The publication of folio-size sheets of American popular music dates to the late 18th century, but the practice didn't pick up steam until the 1830s, '40s, and '50s. That's when upright pianos first began to find their way into the parlors and salons of U.S. homes. Artists who produced sheet music covers early in their careers before going on to acclaim for their oil paintings include Fitz Henry Lane, Winslow Homer, and James Abbott McNeill Whistler.
The Civil War was a productive period for popular music compositions and also for beautifully lithographed title pages, most of them published in the North. There are also many Confederate music publications to collect—the war-based and illustrated pieces are generally of most interest. Though paper quality in the South was generally poor, all Southern sheet music is hard to find and desirable.
But the truly widespread popularity of sheet music in the United States in the late-19th and early-20th centuries coincided with the proliferation of domestically produced pianos after the Civil War. Up to that point, piano-making had been a labor-intensive craft practiced only by highly skilled workers. Instituting mass-production techniques, U.S. manufacturers transformed this artisan enterprise into a business. By the end of the 19th century, hundreds of thousands of pianos a year were produced, and every single one of them required many more times its number in printed sheet music.
The hub of sheet-music publishing was in New York City on West 28th Street between 5th Avenue and Broadway, a stretch that became known as Tin Pan Alley. For a while, the publishers grouped there were essentially printing money—one 1892 hit, “After the Ball” sold two-million copies in its first year alone. “Sidewalks of New York” was published in 1894, “The Band Played on” in 1895, and “Hello! Ma Baby” in 1899.
Vintage sheet music is fascinating to collectors not only for its range of subjects, but for its entertaining cover graphics, featuring everything from pastoral landscapes to city street scenes. As such, they are snapshots, albeit romanticized ones, of life at the turn of the 20th century.
Other people collect sheet music less for the imagery on their covers as the songwriters associated with a particular tune. Scott Joplin compositions such as “Maple Leaf Rag” are popular, as are those by George M. Cohan (“Give My Regards To Broadway”), Irving Berlin (“Alexander’s Ragtime Band”), and George Gershwin (“Swanee”).
Then, just as the piano had created a demand for sheet music, two inventions, followed by the Depression, brought the glory years of the medium to an end. The first was the introduction of the phonograph, especially the Victrola, which was all the rage in the early 1920s. By the end of that decade, though, radios meant people could get their entertainment without lifting a finger, let alone having to gather around the family piano to sing along to sheet music.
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Making change: Thrift stores support Upstate charitiesAnderson Independent Mail, August 31st
Don't always expect perfection: A vintage, handmade quilt in a thrift store might have a couple of tears in the fabric. But with a few stitches, it'll be good as new. ... Maybe you're looking for juice glasses or sheet music. Sometimes, the best part...Read more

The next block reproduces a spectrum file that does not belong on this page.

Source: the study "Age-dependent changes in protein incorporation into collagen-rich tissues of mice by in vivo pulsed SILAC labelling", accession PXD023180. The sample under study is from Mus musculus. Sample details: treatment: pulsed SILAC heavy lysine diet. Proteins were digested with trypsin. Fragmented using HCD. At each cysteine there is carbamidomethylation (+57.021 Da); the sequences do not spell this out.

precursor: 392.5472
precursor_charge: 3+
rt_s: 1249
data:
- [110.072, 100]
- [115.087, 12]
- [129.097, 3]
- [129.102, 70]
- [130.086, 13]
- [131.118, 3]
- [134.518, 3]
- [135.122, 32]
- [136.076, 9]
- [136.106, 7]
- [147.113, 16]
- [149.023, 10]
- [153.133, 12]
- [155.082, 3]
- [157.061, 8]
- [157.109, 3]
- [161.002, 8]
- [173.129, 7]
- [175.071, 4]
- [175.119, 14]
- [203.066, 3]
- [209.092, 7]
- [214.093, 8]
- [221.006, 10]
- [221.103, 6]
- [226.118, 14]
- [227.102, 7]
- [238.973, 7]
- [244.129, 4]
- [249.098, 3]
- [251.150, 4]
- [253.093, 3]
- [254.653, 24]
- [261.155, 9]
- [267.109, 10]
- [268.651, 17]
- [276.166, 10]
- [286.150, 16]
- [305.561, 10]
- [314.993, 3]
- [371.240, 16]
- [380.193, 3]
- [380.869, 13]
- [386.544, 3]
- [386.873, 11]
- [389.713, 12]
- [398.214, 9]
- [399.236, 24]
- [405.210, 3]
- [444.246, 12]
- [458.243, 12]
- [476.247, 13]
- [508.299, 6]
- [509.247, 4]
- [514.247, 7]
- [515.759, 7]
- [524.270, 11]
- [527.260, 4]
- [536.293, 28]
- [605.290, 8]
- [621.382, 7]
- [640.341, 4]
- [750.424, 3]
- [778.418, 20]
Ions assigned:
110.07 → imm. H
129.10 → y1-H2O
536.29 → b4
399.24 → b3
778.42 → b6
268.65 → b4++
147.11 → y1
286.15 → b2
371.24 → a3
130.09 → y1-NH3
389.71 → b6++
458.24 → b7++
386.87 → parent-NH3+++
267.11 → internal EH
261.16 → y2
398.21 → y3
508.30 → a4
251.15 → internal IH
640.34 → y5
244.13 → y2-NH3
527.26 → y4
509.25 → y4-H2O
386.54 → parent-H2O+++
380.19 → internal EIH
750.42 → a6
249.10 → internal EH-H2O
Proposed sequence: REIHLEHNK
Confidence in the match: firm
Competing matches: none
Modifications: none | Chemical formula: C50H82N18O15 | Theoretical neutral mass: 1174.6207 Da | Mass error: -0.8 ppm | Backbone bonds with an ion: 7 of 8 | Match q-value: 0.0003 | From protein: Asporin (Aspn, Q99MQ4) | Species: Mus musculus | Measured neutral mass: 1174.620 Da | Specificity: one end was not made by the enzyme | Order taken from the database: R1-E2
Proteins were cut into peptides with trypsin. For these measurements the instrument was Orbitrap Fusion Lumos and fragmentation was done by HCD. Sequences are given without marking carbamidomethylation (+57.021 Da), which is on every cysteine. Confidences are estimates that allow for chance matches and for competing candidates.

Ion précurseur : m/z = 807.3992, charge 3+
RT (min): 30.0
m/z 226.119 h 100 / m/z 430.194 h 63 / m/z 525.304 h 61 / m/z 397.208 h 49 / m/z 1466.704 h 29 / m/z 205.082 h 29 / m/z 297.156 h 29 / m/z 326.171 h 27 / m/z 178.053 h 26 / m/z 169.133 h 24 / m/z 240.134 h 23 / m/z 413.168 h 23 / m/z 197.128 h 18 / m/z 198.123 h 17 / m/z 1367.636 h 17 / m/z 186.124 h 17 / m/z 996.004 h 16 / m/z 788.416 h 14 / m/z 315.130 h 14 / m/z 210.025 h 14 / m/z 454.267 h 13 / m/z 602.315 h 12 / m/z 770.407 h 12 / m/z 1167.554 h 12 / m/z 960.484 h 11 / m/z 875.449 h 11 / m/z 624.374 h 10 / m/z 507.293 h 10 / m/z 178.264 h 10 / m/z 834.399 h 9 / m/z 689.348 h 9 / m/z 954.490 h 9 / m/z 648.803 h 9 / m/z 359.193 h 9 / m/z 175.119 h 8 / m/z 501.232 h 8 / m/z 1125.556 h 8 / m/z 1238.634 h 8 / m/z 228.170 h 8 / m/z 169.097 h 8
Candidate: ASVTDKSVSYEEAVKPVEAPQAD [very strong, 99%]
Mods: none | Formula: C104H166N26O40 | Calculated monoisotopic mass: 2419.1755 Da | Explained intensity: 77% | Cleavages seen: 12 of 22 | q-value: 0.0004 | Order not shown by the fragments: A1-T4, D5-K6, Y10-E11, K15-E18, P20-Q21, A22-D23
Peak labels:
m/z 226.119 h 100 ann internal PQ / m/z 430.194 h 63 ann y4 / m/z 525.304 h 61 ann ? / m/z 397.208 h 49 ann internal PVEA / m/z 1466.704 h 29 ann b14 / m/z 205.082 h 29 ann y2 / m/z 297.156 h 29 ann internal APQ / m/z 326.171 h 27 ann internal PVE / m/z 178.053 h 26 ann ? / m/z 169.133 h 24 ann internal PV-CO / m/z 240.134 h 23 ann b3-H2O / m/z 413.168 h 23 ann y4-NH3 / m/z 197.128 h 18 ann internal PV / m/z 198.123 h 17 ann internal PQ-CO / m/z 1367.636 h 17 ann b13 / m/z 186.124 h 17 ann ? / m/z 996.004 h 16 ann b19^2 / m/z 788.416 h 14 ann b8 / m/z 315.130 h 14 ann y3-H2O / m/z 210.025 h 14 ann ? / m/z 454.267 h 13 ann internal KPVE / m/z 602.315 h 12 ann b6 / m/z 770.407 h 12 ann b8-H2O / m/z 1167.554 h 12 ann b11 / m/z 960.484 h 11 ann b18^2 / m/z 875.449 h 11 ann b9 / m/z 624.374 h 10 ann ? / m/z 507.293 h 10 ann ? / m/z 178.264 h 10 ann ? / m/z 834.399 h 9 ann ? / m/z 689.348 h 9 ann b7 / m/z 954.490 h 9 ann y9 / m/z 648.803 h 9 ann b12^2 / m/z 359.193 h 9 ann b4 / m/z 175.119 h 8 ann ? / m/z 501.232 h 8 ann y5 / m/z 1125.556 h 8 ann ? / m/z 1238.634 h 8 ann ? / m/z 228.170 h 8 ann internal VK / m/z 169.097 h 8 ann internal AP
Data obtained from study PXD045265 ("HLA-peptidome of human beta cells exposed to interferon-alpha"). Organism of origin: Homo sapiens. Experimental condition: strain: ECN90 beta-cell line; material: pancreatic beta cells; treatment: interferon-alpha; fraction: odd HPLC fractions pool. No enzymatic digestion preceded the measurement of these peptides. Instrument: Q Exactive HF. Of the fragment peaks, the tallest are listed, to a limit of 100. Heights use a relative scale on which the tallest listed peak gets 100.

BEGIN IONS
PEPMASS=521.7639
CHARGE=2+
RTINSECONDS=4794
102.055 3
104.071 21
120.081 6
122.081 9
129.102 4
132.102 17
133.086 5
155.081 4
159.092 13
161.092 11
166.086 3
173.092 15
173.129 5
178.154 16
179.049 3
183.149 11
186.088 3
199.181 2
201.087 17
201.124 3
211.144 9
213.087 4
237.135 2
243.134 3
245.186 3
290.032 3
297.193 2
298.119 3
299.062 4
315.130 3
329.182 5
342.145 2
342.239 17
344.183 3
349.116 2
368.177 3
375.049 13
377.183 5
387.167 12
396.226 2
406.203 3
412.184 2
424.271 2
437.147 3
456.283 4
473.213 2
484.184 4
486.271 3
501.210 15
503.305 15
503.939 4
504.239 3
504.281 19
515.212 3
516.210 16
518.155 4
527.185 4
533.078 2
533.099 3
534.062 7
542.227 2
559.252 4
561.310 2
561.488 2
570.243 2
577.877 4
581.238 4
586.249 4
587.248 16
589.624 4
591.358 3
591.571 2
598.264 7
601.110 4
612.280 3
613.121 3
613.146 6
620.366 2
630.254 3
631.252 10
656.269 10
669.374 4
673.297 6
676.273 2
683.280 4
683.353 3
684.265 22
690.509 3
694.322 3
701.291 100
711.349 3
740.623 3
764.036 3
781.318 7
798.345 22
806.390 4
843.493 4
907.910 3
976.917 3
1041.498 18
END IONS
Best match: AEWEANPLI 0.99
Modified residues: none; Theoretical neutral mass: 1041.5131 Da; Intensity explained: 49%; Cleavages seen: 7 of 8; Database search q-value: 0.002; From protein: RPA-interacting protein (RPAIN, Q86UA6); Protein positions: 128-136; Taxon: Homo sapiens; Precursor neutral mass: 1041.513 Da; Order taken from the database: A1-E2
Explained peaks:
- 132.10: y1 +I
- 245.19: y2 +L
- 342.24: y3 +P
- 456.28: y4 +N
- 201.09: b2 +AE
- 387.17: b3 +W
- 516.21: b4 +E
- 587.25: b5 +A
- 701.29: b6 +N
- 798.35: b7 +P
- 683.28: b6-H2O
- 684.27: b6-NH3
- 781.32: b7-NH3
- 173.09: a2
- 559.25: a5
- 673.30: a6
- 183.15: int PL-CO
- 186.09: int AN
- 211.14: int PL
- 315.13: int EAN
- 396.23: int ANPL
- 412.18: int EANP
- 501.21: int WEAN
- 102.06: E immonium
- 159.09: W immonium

Dinner Lab Brings the Wisdom of Crowds to Haute CuisineNew York Times, August 30th
He had joined a group of diners sitting at a long communal table, and he asked the five or six who could hear over the din of the music to weigh in on the food. They rhapsodized for a few minutes. “O.K.,” Mr. Sorter asked, ... Soon, these finalists...Read more
Volunteer crew restores vintage aircraft in EverettYakima Herald-Republic, August 30th
Now, in their golden years, these volunteers spend a day or two a week at Paine Field, fixing vintage aircraft at the Museum of Flight Restoration Center. Many are well into their 80s. The oldest is 99. “The people here ... He enjoys working with the...Read more
Robby's Voice benefit, Spellbound, Rock Against Dementia, WomenSafe ...The Plain Dealer - cleveland.com (blog), August 28th
7 p.m. doors, 8 p.m. music. Sunday, Aug. 31. $15 (all ages). Beachland Ballroom, 15711 Waterloo Road, Cleveland. Performances by I-tal, Outlaws I&I, Carlos Jones, Joe Hunter Trio, Primal Rhythm, The Nazz 3, Austin Walkin' Cane, The Flavor, others...Read more
Cheat Sheet: Labor Day WeekendVegas Seven, August 27th
The Roots' bandleader Questlove treats Brooklyn Bowl to two nights of throwback beats and vintage Soul Train clips during Bowl Train. (In the Linq ... Also on the bill is Pete Tong, whose BBC Radio 1 programs are revered for their influence on dance music...Read more
Volunteers spend golden years restoring planesKitsap Sun, August 27th
Now, in their golden years, these volunteers spend a day or two a week at Paine Field, fixing up vintage aircraft at the Museum of Flight Restoration Center. Many are well into their 80s. The oldest is 99. "The people ... He enjoys working with the...Read more
The Secret's Out: A Gold Mine of Antiques and Vintage Finds Await at This East ...Huffington Post, August 21st
It includes vintage magazines, sheet music, posters, etc., all of which give a historic snapshot, have a nostalgic vibe and often look great framed. I found a 1940s pin-up print. She's saucy for the 1940s but very tame for 2014, so she's perfect for me...Read more
If Friends Play Your Songs, They Just May Change Your TuneNew York Times, August 9th
Some take their cues from the vintage-style graphics of the sheet music, like Loudon Wainwright III giving “Do We? We Do” an old-timey bounce, Swamp Dogg making “America, Here's My Boy” a desolate parlor song and David Johansen growling through ...Read more